Then there's the money lost when everyone is hunkered down inside - and when inventory or infrastructure is destroyed by flooding and high winds.
"For businesses, if you have a complete week of closure, loss of electricity, that's cost that is not necessarily infrastructure cost or flooding costs, but it's cost to the enterprise," says Calderon. While some bigger companies may have insurance against work-loss, for many companies it can be crippling, especially if extensive time off is needed for repairs.
Calderon says that many small businesses who suffer this kind of damage - and who don't have a contingency plan - often fail to reopen all together.
But there is a paradox to the hurricane economy - as destructive as these storms can be, they tend to generate money as well.
Houses and buildings damaged by the storm require repairs, roads washed out need to be rebuilt, and storm preparation all lead to an influx of cash into the economy.
In 2005, Hurricane Ivan ripped through the Florida panhandle, causing $14bn (£8.7bn) worth of damage. But in the years that followed, retail sales increased by 25-35% above average.
"That was because we had so many workers in the area buying hotel rooms, installing roofs, people shopping at Home Depot," says Rick Harper, economics professor at University of West Florida in Pensacola.
The scarcity of intact housing stock also drove up home prices (which were quickly resolved when the housing market crashed a few years later).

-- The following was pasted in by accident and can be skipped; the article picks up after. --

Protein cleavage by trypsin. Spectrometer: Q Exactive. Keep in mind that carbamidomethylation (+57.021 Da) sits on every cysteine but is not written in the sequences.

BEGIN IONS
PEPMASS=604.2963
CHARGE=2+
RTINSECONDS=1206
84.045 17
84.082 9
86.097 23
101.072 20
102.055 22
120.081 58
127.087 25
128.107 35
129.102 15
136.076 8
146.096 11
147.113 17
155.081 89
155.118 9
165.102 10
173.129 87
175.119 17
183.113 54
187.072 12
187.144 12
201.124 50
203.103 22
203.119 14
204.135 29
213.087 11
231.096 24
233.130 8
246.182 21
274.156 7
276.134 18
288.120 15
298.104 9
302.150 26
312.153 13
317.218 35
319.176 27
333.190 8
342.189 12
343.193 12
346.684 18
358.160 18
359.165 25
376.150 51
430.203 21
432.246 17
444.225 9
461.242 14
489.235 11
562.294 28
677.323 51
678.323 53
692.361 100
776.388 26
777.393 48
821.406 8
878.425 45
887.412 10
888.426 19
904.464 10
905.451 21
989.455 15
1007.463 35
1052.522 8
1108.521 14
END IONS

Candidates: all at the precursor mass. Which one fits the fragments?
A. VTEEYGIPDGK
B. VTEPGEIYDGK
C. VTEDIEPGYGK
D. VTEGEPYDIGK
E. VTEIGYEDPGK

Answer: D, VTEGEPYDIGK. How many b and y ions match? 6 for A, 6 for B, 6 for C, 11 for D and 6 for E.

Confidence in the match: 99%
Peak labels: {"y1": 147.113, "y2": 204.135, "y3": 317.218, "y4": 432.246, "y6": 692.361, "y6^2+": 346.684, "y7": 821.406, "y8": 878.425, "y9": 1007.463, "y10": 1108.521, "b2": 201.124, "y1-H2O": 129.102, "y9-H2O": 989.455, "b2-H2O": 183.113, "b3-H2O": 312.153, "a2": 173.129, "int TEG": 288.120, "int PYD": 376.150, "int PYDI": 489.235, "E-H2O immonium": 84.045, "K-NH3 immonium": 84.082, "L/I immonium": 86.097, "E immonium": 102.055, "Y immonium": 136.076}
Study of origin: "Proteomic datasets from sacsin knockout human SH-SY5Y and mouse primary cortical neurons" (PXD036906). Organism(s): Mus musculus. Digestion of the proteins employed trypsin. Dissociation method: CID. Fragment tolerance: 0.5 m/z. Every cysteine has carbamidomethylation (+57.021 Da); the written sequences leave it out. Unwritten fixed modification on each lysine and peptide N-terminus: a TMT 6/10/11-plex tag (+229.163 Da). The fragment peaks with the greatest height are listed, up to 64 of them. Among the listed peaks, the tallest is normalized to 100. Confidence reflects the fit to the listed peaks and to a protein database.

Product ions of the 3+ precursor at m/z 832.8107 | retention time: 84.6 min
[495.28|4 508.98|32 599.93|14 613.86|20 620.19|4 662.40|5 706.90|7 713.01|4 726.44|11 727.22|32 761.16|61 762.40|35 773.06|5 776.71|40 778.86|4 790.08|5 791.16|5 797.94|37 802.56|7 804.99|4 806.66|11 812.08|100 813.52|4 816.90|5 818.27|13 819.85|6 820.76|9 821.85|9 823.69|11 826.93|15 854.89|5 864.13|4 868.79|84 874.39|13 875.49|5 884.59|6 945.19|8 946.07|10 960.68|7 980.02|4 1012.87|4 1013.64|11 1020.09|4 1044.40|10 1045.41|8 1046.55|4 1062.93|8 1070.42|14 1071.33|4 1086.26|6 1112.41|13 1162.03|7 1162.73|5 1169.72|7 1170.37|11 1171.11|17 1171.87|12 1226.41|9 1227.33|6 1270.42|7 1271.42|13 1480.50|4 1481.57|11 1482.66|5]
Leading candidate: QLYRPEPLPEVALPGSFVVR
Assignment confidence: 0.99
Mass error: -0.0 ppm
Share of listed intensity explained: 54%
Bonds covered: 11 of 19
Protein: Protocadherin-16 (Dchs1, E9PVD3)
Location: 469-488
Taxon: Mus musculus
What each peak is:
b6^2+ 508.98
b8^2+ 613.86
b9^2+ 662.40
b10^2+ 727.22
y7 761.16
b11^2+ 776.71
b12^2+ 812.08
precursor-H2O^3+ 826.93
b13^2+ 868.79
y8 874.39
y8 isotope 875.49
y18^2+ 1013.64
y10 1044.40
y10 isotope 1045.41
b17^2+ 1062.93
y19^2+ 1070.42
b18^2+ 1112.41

In the meantime, the payouts from insurance claims on damaged properties mean that homeowners and businesses aren't stuck with too devastating a bill - and that the cost of the hurricane is actually spread out throughout the country.
"Folks are going to bear some of the cost of rebuilding, but policyholders around the country and sometimes the world who pay their premiums are also going to bear the cost," says Harper.
That in turn helps the local economies recover.
As far as the national economy is concerned, the economic research group Moody's says the impact of Sandy will be "noticeable but temporary".
And companies needed for reconstruction and repair may see a boost. After the 2005 hurricane season in Florida, for instance, contract oil drilling, building products, and oil and gas exploration sectors all performed well above previous averages.
And then of course, there is the local liquor store, which has been doing brisk business since neighbours started preparing for the hurricane over the weekend.
"It's unbelievable," says Arun Mody, the owner of Sportsman Liquors. "It's not normal - it's quite busy."
As he talks, a slow but steady stream of customers come in from the rain to buy wine, bourbon and a case of beer.
Often, he says, the slightly scared clientele ask for all the ingredients necessary to make a Hurricane cocktail.
When he finally closes up, he won't drive home in the storm.
Mody instead has rented a furnished flat for the night in the apartment building across the street - one plus in the economic column for Hurricane Sandy.